Freud and The Fall From Grace

The virtuous man contents himself with dreaming that which the wicked man does in actual life. (Freud)

My daughter asked me the other day if I could have dinner with Freud and ask him just one question – what would it be?

It was easy:
“Sigmund – what do you think of modern media?”

Anyone who has ever read Civilization and It’s Discontents, or On Narcissism, knows that our dear Dr. Freud would have a FIELD day with all of this. I was not trained psychoanalytically– but Freud is as classic as a Chanel suit – he got a lot of it right. He would likely puff on his cigar and opine on flattened egos, and urges for validation, and our conflicted primitive impulses.

He would also have a field day with our modern day pitchmen. Bill Cosby is the latest roadkill in a line of recent falls from grace (sandwich pitch men, the soiled spawn of the large litter of Duggars). And it keeps happening – right wing politicians found in compromising positions, family men found on vacation with their newest nubile girlfriends – you get the idea.

I teach my students one thing in my Abnormal Psychology class – the louder an idiot preaches, and the more they tout their lifestyle – the larger the skeletons in their closets. If you are comfortable with your position, with your opinion, with your lifestyle, and are not conflicted – you don’t have to scream about it. You simply know it, and don’t feel the need to defend it. And you are wise enough to see both sides.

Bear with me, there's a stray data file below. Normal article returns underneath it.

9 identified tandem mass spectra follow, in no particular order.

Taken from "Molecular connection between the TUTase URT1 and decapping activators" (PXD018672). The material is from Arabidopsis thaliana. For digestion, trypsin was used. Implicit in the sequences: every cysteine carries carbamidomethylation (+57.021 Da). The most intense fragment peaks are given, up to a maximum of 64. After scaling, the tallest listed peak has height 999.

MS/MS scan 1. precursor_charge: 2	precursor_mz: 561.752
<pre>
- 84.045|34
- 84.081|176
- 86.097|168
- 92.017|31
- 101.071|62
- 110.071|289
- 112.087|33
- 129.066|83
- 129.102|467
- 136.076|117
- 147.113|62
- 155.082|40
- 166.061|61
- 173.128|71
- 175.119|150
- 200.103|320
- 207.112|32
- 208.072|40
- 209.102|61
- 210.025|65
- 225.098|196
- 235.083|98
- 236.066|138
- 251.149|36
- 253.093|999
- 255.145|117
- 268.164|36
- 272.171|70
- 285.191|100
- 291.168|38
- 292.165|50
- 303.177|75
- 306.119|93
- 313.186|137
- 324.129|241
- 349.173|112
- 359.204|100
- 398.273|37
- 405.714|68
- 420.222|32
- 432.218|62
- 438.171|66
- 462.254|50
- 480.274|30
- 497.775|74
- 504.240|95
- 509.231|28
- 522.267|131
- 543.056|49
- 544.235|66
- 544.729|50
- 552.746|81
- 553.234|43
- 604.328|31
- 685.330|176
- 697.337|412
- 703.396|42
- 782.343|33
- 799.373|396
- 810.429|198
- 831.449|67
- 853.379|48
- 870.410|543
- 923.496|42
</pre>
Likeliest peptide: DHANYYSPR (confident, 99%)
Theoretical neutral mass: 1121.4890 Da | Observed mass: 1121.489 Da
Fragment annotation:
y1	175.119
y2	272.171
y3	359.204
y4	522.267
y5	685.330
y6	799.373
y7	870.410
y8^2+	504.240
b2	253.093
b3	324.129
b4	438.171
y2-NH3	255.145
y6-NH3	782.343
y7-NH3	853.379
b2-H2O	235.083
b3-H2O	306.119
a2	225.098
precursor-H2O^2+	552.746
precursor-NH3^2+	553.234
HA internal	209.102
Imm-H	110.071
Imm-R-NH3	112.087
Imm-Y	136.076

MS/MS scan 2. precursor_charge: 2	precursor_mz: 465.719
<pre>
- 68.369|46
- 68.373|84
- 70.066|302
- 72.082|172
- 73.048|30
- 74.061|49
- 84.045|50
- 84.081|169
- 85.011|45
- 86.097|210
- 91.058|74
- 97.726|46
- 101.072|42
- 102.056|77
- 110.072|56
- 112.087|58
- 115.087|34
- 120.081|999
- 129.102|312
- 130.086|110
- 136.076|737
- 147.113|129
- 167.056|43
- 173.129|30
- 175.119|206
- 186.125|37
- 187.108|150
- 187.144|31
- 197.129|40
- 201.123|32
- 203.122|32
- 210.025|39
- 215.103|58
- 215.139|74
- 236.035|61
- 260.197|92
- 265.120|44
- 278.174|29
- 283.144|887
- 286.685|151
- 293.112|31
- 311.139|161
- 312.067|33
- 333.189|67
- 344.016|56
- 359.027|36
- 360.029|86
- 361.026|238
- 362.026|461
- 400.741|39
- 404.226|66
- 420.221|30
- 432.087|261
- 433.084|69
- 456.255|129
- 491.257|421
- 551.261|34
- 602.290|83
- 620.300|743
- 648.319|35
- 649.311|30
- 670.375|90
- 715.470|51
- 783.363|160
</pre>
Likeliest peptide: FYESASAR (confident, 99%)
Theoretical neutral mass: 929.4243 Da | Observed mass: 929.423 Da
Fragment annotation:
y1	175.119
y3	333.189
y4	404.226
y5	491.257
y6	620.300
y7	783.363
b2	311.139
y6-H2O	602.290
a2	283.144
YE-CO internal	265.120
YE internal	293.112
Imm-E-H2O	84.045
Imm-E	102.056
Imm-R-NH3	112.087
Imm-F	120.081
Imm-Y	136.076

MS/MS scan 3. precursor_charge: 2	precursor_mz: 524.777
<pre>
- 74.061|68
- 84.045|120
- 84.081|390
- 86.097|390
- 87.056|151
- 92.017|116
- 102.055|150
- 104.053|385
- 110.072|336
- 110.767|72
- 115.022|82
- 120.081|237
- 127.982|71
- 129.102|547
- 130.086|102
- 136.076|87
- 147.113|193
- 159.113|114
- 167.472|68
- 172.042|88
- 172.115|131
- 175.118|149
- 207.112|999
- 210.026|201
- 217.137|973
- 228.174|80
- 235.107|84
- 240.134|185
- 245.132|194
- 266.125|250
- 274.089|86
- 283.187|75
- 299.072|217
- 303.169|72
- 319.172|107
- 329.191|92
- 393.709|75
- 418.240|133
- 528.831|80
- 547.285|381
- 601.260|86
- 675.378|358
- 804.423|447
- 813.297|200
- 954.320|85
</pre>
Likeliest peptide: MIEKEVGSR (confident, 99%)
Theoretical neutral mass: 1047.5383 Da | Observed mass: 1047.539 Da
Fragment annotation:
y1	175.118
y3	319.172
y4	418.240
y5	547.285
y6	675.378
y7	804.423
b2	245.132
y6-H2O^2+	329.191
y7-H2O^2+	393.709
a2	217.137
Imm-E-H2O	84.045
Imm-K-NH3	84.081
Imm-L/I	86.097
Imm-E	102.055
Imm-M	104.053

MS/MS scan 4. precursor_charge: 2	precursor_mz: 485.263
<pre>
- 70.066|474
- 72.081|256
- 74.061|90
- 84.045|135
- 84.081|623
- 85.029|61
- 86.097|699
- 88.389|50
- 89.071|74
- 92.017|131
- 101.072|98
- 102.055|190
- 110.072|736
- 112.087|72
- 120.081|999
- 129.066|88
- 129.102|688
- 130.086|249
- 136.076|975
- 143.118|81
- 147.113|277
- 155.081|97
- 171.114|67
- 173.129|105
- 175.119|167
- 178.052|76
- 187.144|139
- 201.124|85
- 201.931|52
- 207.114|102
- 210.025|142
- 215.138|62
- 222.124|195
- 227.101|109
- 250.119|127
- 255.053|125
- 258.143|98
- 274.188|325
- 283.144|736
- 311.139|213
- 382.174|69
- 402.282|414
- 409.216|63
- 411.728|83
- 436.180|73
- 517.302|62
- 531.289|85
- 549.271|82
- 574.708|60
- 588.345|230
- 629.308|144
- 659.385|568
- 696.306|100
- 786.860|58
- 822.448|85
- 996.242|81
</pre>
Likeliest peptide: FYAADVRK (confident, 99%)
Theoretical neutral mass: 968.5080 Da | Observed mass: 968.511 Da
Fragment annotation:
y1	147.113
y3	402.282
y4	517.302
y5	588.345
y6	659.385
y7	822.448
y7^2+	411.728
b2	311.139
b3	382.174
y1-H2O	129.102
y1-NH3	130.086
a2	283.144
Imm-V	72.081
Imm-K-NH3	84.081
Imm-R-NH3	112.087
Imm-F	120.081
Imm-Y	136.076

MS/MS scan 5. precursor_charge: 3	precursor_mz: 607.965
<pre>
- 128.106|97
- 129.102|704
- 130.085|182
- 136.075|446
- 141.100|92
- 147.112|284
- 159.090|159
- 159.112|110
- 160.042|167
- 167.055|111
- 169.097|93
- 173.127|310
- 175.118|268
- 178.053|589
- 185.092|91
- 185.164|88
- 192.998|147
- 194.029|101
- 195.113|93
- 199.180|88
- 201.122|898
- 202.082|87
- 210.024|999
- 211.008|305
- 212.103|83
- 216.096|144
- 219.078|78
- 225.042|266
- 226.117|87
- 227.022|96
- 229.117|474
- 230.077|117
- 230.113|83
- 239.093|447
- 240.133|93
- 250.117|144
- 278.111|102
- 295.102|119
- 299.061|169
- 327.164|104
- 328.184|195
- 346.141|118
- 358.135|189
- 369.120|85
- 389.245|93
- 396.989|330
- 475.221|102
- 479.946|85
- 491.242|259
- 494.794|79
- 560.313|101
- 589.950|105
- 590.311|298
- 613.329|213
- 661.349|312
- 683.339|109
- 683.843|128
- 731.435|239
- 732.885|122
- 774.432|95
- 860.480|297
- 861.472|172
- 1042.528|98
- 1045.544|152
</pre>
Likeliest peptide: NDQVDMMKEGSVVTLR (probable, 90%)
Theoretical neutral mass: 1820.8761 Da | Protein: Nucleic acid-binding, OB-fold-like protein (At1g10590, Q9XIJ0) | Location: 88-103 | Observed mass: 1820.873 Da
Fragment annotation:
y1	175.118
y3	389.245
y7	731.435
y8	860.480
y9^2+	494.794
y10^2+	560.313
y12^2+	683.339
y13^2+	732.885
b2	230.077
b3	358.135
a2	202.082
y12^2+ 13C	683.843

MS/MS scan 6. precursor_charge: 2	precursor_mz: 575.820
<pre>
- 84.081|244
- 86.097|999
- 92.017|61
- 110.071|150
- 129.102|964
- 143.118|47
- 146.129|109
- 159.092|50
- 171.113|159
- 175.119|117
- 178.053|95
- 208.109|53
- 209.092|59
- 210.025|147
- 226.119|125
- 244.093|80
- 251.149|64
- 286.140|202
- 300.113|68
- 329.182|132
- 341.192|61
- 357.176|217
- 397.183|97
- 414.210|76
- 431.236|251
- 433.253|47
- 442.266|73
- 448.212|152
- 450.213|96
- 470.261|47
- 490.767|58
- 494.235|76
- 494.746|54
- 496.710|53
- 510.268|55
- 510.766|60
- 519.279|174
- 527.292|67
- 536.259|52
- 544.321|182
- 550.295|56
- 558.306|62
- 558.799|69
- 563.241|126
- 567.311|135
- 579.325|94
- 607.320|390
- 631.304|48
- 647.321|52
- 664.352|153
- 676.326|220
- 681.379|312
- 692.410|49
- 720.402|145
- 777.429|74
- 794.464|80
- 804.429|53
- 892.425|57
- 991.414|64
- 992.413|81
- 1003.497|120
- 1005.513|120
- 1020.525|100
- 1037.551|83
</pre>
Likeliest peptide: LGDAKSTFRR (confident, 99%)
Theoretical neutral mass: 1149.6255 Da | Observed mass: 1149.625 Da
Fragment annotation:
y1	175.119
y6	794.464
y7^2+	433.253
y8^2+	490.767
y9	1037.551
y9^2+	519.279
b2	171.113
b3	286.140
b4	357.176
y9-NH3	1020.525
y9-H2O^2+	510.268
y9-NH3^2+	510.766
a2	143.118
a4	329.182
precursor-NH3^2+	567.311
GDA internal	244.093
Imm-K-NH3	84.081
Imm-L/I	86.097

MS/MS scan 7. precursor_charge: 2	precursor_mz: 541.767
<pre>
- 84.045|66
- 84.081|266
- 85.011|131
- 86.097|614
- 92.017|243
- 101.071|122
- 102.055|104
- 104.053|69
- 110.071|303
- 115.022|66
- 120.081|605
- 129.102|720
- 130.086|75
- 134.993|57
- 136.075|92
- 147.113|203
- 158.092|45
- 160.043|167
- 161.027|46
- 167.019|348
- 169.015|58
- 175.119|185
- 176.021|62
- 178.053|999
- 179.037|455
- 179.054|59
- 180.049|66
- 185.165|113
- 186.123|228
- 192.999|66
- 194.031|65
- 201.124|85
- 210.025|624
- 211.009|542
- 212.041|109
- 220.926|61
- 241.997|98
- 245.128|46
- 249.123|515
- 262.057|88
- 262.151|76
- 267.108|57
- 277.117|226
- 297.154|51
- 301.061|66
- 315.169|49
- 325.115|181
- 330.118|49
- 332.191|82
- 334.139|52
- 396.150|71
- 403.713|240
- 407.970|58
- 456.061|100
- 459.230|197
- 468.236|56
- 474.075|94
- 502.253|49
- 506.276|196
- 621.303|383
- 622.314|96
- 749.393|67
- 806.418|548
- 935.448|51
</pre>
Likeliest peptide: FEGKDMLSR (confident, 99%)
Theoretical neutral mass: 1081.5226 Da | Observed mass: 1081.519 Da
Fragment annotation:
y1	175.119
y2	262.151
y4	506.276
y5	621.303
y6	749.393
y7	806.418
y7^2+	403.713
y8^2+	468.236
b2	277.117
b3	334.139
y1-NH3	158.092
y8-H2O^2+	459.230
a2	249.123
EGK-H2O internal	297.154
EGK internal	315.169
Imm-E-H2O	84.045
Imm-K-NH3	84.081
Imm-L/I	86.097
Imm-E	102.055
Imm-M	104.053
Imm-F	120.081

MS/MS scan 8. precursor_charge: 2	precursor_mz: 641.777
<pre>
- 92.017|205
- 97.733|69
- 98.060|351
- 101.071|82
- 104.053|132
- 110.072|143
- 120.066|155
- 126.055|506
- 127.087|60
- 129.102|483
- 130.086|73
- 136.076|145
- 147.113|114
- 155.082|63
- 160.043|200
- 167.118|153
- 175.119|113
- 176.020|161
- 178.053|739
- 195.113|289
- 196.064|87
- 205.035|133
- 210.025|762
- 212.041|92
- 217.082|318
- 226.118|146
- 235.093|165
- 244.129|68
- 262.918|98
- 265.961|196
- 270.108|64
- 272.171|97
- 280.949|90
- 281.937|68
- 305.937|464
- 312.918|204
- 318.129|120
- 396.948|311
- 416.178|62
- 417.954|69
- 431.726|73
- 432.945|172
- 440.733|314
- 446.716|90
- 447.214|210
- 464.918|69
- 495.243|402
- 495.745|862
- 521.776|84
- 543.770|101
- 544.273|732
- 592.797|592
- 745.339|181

This defensive posture, of taking an extreme position while secretly behaving in a VERY different way is called “reaction formation” – a term that reflects someone maintaining a zealot’s passion or a moralistic stance – while simultaneously committing the very sins against which they preach. (e.g. a politician who vehemently prattles about family values and has 3 mistresses on the side).

We want our media pitchmen and actors and leaders to be paragons of morality. They are not. They are entertainers – and by dint of that, may even be more morally slippery than the rest of us (anyone who can endure the slings and arrows of Hollywood has learned some bankrupt strategies to stay alive in those shark-infested waters).
So when Mr. Cosby and others like him take the high ground, we should start looking for the low ground on which they most likely stand. In our social media driven marketplace which evolves by the second – the person with the most extreme position gets heard. That can be extreme vulgarity, extreme nudity, or extreme moralism. Behind all extremity tends to be extreme discomfort.

We hate when our Bill Cosbys and other heavy-handed moralists and “family values folks” fail us. Since childhood, we have liked knowing who the good guy is and who the bad guy is. But we need to become more informed consumers of what we see. The self-righteous tend to be wrong. And a hasty apology written by an insincere publicist is considered adequate contrition.

For every Bill Cosby that gets found out, there are many more plying their trade. We have the power to pull the curtain back on these Wizards. If it’s too good to be true, it is likely false. Bottom line – stop looking to the media for heroes. The real heroes likely live among us – regular hard-working people who play by the rules, struggle to pay the bills, and find divinity in the prosaic. Rarely are our heroes standing on red carpets.

Whether Donald Trump trumpeting hateful vitriol about Mexican immigrants in America, powerful men denying allegations of indecency, or pious families hiding dirty secrets – media is a game of Three Card Monte. If you are going to play (or watch), recognize that you are being had.

And sit back with some popcorn and wait for their fall from grace.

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This entry was posted on Saturday, July 11th, 2015 at 7:59 am and is filed under Media and Mental Health. You can follow any responses to this entry through the RSS 2.0 feed. You can leave a response, or trackback from your own site.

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